Large hadroid land snails of south-eastern Queensland protected areas - National Parks Association of Queensland

Large hadroid land snails of south-eastern Queensland protected areas

Author: Dr John Stanisic, Honorary Research Fellow, Queensland Museum; Research Associate, Australian Museum

Photography: Dr John Stanisic

Queensland has a sizeable number of large to very large land snails typically referred to as the hadroid snails, belonging to the family Camaenidae. A number of lineages are involved and this article features one such genus of Dark and Banded Snails from south-eastern Queensland whose species chiefly inhabit rainforest and dry vine thickets along the coastal plain and ranges and off-shore islands. All of these species have ranges that incorporate protected areas of one sort or another and because of their shell size are usually the subject of enquiry by parks staff managing these areas.

Figuladra appendiculata,
showing red mantle tissue

The genus of interest is the part of the red mantle lineage (Figuladra) as distinct from the black mantle lineage (Sphaerospira). The mantle is the tissue that is visible when the animal retracts into the shell. The mantle colour also extends to the foot and body of the snail to varying degrees with species of Figuladra having pinkish-grey animals. Figuladra comprises species distributed throughout the South East Queensland (SEQ) and Brigalow Belt South (BBS) bioregions. Figuladra also extends to the Central Mackay Coast (CMC) bioregion but the species are not featured in this article.

Figuladra species are readily distinguished by their pink to red mantles and pinkish-grey animals. Their distributions are often more complex than those of their dark lineage counterparts but again chiefly showing a preference for dry araucarian rainforest and vine thicket and in one instance open woodland.

Figuladra bayensis

Occurring from from Mudlo National Park to State Forests around Maryborough is the Biggenden Banded Snail (Figuladra bayensis) whose shell becomes very large in the limestone habitat of Mt Biggenden. North of this species and centred around the Many Peaks and Dawes Ranges is the Goodnight Scrub Banded Snail (Figuladra reducta). To its north and centred around the Mt Morgan Range is the Mt Morgan Banded Snail (Figuladra narelleae). Out toward the coast in the Port Curtis/Gladstone area the Port Curtis Dark Snail (Figuladra lessoni = curtisiana) is found. This species has a brown shell with incipient banding. The Berserker Range Banded Snail (Figuladra appendiculata) is restricted to the Berserker Range, with Mt Archer being a key and accessible locality. North of Rockhampton, in Mt Etna Caves National Park and the greater Yeppoon area, lives the Yeppoon Varicoloured Snail (Figuladra aureedensis). This species is present in extremely large numbers in the limestones here where it has two shell colour morphs: a brown shell with a yellow patch on the base and yellow shell with numerous narrow brown bands.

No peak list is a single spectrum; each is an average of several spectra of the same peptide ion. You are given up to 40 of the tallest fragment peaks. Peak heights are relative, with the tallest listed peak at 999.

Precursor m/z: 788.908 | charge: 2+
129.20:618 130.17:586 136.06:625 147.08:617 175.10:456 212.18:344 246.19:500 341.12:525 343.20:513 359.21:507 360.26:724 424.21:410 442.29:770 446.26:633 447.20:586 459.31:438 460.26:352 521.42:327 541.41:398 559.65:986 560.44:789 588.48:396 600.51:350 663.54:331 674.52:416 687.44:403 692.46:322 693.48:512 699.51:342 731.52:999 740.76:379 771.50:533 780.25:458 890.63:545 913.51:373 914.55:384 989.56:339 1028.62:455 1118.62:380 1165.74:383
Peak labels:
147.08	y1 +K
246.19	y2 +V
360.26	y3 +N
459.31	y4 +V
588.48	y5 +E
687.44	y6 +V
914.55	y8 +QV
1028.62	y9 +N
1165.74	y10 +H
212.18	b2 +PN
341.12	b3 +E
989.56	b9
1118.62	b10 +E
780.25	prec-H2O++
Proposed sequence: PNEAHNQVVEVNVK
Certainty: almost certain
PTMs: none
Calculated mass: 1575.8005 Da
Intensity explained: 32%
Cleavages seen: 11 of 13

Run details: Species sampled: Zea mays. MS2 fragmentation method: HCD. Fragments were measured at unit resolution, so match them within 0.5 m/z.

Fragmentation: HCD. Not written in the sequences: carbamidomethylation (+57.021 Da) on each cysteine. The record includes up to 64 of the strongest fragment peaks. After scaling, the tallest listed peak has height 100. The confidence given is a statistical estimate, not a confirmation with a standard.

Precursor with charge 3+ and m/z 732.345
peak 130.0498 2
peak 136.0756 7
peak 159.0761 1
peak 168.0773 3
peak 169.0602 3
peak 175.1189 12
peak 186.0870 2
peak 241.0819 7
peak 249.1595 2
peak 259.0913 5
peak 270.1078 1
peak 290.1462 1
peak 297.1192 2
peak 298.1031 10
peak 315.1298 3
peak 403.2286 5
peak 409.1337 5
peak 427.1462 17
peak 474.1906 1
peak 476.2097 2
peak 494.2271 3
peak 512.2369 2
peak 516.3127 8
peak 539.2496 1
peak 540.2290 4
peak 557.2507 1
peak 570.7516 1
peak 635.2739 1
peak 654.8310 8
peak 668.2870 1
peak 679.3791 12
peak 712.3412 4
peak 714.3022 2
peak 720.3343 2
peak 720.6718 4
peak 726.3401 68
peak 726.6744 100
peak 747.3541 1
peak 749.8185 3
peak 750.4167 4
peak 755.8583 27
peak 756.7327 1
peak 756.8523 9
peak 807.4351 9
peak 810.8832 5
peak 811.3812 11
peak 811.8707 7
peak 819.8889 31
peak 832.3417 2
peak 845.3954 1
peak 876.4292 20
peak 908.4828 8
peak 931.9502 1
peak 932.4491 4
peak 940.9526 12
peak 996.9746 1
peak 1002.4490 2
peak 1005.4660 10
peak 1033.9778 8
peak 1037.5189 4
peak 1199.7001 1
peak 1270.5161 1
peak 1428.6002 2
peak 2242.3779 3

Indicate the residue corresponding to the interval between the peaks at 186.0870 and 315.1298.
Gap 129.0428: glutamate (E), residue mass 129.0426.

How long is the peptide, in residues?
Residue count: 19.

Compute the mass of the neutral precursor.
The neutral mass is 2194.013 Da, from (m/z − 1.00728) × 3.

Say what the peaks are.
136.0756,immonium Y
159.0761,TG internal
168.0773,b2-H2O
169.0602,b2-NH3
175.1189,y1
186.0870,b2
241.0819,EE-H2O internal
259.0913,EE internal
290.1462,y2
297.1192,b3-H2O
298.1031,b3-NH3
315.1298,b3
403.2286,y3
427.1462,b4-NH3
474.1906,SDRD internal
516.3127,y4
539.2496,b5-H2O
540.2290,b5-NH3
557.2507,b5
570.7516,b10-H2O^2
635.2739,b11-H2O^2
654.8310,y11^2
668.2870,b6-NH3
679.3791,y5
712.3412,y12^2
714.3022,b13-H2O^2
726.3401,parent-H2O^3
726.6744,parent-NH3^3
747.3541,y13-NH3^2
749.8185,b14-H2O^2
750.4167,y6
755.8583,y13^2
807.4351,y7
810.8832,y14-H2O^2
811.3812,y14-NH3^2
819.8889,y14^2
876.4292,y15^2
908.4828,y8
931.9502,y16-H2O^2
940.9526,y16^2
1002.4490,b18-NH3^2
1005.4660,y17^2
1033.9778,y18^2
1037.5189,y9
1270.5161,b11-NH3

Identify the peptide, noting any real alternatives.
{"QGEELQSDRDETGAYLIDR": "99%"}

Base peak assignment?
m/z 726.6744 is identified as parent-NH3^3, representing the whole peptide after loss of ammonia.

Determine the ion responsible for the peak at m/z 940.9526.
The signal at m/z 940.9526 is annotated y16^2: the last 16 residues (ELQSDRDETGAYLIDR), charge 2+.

While the above completes the inventory of described Figuladra species in SEQ, there are a number of yet to be described species also in the mix. These are currently undergoing study as part of a comprehensive revision of Figuladra.

Figuladra mattea

The woodland species is the Pale Banded Snail (Figuladra mattea) which is very common and widespread in the SEQ and BBS bioregions. Occurring from the Border Ranges to the Fitzroy River in the north and west to the Dawson River, this species lives in open woodland where there is no competition from any other hadroid species. Only on one occasion (at Mt Ox, via Theodore) has it been found monopolising vine thicket.

Land snails are a significant component of the terrestrial invertebrate fauna and play an important role in the decomposition process along with a host of other organisms. Their food is primarily decaying vegetation, fungus and other biofilm. The species outlined above are iconic but form only a very small part of Queensland’s estimated 900 or so species of land snails. Their presence is indicative of a healthy environment and potential biodiversity hotspots.

However, their greatest threat is habitat loss either through land clearing or fire. A fire that burnt scrub, including vine thicket, in the Mt Etna Caves National Park about two years ago, killed thousands of Yeppoon Varicoloured Snails.

Dead Yeppoon Varicoloured snails after fire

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